The Sponsor Effect: Breaking Through the Last Glass Ceiling

By Sylvia Ann Hewlett, with Kerrie Peraino, Laura Sherbin, and Karen Sumberg – Center for Work-Life Policy

Survey research sponsored by: American Express, Deloitte, Intel, and Morgan Stanley
EXECUTIVE SUMMARY
Women just aren’t making it to the very top. Despite making gains in middle and senior management, they hold just 3 percent of Fortune 500 CEO positions. In the C-suite, they’re outnumbered four to one. They account for less than 16 percent of all corporate officers, and comprise only 7.6 percent of Fortune 500 top earner positions.
What’s keeping them under this last glass ceiling? What we uncover in this report is not a male conspiracy, but rather, a surprising absence of male (and female) advocacy. Women who are qualified to lead simply don’t have the powerful backing necessary to inspire, propel, and protect them through the perilous straits of upper management. Women lack, in a word, sponsorship.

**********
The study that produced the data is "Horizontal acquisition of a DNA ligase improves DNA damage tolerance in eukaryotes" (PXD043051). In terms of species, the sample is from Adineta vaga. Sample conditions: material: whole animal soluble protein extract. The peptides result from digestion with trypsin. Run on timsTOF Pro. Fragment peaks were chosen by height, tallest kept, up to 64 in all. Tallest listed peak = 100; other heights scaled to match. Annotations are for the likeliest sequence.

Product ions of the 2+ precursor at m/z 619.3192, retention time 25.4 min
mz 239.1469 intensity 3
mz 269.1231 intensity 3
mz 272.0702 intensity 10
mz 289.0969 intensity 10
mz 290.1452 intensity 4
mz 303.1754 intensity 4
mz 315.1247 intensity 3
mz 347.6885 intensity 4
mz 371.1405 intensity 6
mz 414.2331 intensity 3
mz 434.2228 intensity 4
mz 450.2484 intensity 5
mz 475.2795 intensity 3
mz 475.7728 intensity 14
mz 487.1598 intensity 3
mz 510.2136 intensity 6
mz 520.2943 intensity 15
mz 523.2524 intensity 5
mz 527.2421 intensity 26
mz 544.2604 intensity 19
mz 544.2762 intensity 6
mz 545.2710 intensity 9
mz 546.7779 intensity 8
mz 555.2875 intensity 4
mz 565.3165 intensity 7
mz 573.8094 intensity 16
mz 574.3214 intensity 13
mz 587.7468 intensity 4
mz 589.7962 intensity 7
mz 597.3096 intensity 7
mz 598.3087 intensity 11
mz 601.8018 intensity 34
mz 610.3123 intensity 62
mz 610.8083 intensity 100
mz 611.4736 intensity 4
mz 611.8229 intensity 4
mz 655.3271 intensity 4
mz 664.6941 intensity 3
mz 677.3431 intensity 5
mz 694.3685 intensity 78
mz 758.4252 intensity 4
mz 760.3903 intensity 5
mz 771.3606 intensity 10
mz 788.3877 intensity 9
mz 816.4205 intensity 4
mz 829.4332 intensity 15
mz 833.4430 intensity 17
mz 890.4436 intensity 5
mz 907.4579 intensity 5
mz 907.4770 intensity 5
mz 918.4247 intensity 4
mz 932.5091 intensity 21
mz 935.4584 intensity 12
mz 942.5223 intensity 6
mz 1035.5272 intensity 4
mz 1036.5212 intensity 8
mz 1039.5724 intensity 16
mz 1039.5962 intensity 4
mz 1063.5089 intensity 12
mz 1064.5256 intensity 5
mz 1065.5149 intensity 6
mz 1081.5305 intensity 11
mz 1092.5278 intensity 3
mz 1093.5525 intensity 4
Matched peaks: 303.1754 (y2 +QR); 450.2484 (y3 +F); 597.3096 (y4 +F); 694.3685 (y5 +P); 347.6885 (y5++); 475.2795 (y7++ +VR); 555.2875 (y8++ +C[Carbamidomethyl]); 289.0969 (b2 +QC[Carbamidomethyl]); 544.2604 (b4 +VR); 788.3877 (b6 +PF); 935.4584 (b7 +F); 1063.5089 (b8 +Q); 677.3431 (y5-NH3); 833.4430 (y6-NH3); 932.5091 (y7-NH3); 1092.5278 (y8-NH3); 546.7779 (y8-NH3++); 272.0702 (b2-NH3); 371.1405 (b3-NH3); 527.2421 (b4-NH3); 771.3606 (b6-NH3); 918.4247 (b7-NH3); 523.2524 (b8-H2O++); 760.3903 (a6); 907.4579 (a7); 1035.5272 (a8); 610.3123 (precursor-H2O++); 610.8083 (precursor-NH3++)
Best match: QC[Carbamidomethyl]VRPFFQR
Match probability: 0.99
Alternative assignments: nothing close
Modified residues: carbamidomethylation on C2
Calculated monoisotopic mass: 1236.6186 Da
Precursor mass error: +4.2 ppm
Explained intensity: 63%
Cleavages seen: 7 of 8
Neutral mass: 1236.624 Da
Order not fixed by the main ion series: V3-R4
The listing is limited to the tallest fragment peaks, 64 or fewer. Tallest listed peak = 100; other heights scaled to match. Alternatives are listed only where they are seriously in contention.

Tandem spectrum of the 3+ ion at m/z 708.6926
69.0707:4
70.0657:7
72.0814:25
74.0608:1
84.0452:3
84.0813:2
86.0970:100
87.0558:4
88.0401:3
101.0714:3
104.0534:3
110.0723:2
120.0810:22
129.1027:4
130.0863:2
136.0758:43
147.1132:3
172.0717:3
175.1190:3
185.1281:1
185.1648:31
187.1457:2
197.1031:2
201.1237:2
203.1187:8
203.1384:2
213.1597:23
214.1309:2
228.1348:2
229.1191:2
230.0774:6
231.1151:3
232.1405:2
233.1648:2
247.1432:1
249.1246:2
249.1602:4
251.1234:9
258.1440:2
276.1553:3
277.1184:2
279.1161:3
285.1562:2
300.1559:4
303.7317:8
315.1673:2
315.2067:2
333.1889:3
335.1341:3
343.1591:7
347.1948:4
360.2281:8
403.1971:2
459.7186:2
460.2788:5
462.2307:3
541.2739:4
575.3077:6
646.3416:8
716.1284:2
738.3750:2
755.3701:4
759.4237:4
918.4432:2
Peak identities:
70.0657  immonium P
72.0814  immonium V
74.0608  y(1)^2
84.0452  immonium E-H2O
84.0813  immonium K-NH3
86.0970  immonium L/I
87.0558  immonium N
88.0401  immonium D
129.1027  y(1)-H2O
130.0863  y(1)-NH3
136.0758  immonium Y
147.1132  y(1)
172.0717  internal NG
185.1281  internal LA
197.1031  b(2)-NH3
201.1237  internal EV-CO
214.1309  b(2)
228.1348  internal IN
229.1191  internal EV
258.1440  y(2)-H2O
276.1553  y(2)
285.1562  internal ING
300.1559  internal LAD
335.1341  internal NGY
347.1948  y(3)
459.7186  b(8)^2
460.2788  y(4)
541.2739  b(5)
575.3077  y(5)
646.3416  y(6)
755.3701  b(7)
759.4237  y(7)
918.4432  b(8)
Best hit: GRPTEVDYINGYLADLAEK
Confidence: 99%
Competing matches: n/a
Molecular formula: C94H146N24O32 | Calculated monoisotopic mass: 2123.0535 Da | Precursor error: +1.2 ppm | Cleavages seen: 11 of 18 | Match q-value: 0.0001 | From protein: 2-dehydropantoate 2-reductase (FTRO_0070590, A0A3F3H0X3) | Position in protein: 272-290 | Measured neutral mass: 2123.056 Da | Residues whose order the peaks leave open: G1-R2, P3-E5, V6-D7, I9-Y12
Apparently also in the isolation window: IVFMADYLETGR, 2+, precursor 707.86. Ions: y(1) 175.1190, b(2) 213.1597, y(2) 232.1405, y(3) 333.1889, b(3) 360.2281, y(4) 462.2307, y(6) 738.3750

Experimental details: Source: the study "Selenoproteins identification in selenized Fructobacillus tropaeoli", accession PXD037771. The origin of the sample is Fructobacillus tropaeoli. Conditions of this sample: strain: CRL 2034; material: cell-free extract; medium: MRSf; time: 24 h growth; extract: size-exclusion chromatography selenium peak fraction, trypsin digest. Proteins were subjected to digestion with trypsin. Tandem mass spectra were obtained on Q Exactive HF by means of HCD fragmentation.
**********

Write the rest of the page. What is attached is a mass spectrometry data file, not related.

Spearheaded by American Express, Deloitte, Intel, and Morgan Stanley, the Hidden Brain Drain Task Force launched a study in the fall of 2009 to determine the nature and impact of sponsorship and examine just why women fail to either access or make better use of it.

Read the full review here.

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